Let me tell you about my recent spooky experience at Nam Thean Tong, one of Ipoh's oldest cave temples having been established in 1867 by a Chinese priest called Kuong San Teik.
This cave temple, which is sometimes spelt as Nam Tian Tong among other variations and was formerly known as Lum Ting Toong, is located next door to another more famous cave temple, Sam Poh Tong.
I had read that Nam Thean Tong is a Taoist temple and this was evidenced by the painting over the entrance of the Eight Immortals, characters from Chinese mythology who are revered by Taoists.
Nam Thean Tong translates as Cave of the Southern Sky, 'southern sky' referring to heaven.
Inside the entrance of the temple a few old caretakers were seated at a hotel-style reception counter, reading newspapers and eating noodles from polystyrene lunch-boxes. They did not pay me much attention so I approached the steps leading to the main altar where five statues of bearded deities looked sternly down at me.
Seeing the donation box I thought I had better slip a banknote into the slit before taking a closer look. At this, one of the caretakers got up and rang a large bell. Was this to awaken the spirits I wondered, like the Eddie Murphy dragon character did in the film Mulan? The caretaker pointed me down a narrow passage off to the side and returned to his noodles.
I wandered off along the passage and arrived at a white-washed cave decorated with colourful murals and a small altar. From here stone steps led up to a doorway where bright sunlight was streaming in from outdoors. On reaching the top of the stairs I could see that the steps continued up the side of this steep limestone hill in the direction of a wooden balcony which was visible behind some trees.
These stairs brought me to another stark and empty cave with a concrete floor (think of this as the 2nd floor). At the back of this cave it was quite dark and another set of steps disappeared upwards into the pitch black. I should point out here that I was on my own and there was not a single person in the temple apart from those caretakers way back at the reception desk.
It was a bit scary but I had a torch and since I had come this far I thought I would see what lies ahead. Pointing my torch into the gloom I climbed the stairs to a higher level (call it the 3rd floor).
By the way I lightened the exposure of some of the photos appearing on this page to show some detail. In reality it was much darker.
Some daylight was penetrating this level and I could make out that I was standing on timber floors laid on creaking trusses.
I could hear bats screeching and plopping noises as their droppings splatted on the wooden floor. The whole place reeked of bats' urine.
Sweating profusely from the humidity and exercise, I climbed another staircase, wooden this time, in the dark up to the '4th floor' where a refreshing breeze was blowing from an opening with a wooden balcony. From here there was a view of the surrounding area, obscured by chicken wire.
The floorboards of the balcony shifted precariously when I tried to get a closer view. I guessed it was time to go back down.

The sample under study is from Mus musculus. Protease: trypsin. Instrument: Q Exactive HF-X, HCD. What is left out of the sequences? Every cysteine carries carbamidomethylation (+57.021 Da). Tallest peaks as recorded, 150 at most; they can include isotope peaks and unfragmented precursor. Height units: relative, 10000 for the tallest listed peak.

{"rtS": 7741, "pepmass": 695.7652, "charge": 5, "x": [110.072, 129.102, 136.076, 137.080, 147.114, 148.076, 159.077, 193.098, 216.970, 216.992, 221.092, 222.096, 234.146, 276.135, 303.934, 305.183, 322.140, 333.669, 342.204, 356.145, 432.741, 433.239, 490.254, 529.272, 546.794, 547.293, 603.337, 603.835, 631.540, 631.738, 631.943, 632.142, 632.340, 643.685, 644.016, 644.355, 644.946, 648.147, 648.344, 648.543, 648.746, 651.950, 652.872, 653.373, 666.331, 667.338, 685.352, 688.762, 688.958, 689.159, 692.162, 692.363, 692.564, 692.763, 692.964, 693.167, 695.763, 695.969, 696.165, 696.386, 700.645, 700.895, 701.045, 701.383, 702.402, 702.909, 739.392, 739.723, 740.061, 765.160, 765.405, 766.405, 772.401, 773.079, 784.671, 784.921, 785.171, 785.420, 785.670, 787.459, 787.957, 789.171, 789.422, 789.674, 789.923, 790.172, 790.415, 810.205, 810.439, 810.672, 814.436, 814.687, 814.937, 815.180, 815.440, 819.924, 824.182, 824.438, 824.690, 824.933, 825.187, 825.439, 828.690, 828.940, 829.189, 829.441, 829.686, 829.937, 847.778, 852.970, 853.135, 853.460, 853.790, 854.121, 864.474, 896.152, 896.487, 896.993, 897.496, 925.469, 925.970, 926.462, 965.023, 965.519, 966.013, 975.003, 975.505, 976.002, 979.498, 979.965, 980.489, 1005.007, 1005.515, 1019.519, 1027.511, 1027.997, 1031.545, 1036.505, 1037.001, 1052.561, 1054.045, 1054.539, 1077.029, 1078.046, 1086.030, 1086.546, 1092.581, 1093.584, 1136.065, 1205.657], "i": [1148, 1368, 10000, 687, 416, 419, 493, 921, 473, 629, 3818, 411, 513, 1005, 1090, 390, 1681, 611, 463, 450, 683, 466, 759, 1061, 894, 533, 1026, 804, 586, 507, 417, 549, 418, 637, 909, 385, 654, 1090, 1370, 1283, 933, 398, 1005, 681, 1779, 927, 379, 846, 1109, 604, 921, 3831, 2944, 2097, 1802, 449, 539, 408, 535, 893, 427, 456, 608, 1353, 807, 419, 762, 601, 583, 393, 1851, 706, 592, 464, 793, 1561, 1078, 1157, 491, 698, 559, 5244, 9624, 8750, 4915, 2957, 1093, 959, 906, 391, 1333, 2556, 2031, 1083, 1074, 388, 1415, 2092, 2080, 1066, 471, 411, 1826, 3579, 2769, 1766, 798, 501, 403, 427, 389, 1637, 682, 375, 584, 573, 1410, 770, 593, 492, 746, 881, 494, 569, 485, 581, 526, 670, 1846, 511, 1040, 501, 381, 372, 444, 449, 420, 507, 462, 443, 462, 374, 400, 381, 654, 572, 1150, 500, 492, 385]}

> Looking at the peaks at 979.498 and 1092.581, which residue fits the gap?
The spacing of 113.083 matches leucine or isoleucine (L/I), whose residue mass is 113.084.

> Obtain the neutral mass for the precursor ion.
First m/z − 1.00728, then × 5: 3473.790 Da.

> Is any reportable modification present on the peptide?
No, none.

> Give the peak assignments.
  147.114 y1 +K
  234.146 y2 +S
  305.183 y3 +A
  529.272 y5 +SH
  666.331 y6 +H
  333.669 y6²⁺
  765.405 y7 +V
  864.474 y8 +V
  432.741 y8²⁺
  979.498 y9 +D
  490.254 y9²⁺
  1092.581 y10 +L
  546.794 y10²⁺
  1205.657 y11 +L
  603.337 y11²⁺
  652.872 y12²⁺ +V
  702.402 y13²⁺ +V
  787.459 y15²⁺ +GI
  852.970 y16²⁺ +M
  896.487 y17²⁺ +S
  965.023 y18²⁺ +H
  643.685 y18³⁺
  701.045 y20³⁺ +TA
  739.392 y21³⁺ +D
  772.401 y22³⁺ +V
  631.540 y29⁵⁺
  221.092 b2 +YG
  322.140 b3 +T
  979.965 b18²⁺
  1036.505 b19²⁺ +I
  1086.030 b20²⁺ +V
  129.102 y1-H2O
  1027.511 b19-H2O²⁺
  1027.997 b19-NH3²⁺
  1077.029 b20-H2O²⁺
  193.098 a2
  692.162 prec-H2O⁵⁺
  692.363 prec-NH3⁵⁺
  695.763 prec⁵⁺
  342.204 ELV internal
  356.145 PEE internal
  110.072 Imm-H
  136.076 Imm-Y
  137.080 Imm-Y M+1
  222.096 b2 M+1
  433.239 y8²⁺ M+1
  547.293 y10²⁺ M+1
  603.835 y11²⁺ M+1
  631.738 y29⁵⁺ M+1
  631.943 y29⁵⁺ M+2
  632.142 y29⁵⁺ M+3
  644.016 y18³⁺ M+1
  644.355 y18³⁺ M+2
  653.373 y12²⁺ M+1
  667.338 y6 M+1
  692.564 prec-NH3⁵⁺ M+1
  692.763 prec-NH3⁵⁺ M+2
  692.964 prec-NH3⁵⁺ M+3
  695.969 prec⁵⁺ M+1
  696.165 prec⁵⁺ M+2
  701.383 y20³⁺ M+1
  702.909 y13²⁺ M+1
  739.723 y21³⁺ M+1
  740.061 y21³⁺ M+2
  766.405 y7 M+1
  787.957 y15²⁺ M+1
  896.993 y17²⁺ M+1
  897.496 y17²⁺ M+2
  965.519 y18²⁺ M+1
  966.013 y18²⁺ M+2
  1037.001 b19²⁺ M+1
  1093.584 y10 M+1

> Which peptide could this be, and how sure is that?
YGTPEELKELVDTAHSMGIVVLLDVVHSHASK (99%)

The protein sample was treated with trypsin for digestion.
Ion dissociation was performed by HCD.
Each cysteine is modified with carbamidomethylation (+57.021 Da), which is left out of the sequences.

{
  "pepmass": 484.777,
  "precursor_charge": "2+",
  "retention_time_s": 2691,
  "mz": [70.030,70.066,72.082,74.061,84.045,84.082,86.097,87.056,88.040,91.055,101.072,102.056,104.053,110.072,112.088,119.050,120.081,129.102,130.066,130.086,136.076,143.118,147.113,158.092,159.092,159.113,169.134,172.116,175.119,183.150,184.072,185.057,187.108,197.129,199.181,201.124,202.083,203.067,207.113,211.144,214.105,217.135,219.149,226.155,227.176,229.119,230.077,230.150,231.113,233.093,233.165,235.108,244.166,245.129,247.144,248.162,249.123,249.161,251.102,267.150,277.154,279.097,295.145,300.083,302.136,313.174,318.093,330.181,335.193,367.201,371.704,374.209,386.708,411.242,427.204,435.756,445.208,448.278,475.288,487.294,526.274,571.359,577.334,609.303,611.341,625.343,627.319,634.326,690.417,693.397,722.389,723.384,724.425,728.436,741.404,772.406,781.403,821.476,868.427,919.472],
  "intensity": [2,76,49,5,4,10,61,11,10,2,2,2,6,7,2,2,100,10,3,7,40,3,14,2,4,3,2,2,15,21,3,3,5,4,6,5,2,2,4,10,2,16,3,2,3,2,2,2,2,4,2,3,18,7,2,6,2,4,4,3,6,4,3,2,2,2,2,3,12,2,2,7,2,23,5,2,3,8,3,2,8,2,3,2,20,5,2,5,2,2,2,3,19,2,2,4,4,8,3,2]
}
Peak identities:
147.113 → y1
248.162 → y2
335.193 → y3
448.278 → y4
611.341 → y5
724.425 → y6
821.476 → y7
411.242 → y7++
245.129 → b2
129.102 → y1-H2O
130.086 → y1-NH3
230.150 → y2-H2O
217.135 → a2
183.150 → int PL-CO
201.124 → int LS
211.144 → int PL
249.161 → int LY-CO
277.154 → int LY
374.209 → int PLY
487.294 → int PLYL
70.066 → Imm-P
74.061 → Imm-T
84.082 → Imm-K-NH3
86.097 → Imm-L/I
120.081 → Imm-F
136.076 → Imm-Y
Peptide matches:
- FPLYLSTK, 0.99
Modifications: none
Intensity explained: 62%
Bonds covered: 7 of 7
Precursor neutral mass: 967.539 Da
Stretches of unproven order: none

This is when I encountered the ghostly apparition. While descending one of the flights of steps I saw a figure moving down below. He (it?) appeared to be wearing some kind of white shirt but the face was shrouded in darkness. I peered at it for several seconds before it moved off to the right. Unfortunately my blurry photo here did not capture anything.
Was it a person? My knees were more wobbly than usual as I descended the stairs but when I got to where the figure had been there was nobody to be seen. On that floor there was nowhere he could have been hiding. He could not have gone up without passing me and if he had gone down a level I surely would have heard the stairs creaking and anyway he was heading in the wrong direction for the stairs.
What was it? Could it have been a ghost? Apparently there had been a disastrous mud slide at Nam Thean Tong back in 1973. Could some restless spirits be present here? I do not really believe in ghosts.
Was it one of the Eight Immortals - Iron Crutch Li perhaps who is usually described as hideous, hairy, deformed and scantily clad in rags? That's ridiculous! What would an Immortal be doing skulking in a dark cave?
Maybe he was one of the caretakers checking up on me but, if so, where did he go?
Most likely it was my imagination - tired and thirsty after my exertions (this was my third cave of the day!).
Who knows? Maybe one of those ghost hunting teams that you see on TV should spend a night up there with their spirit-detecting instruments, motion detectors and night vision goggles. Rather them than me!
After all this excitement I made my way back to the main cave temple. There was a notice saying that visitors are advised to leave the premises by 4:30pm as the temple is closed at 5pm sharp. I did not want to miss the deadline and get locked in the dark cave area.
Why don't you visit Nam Thean Tong when you are next in Ipoh? Don't forget to take a torch and don't go alone like I did unless you like being scared!
Directions to the Nam Thean Tong Cave Temple can be found on the Sam Poh Tong page.(Sam Poh Tong is right next door).
If you are interested in the Eight Immortals (including Iron Crutch Li) and would like to find out more you could take a look at this article from the Journal of the Royal Asiatic Society. It was written in 1916 but it is still quite readable.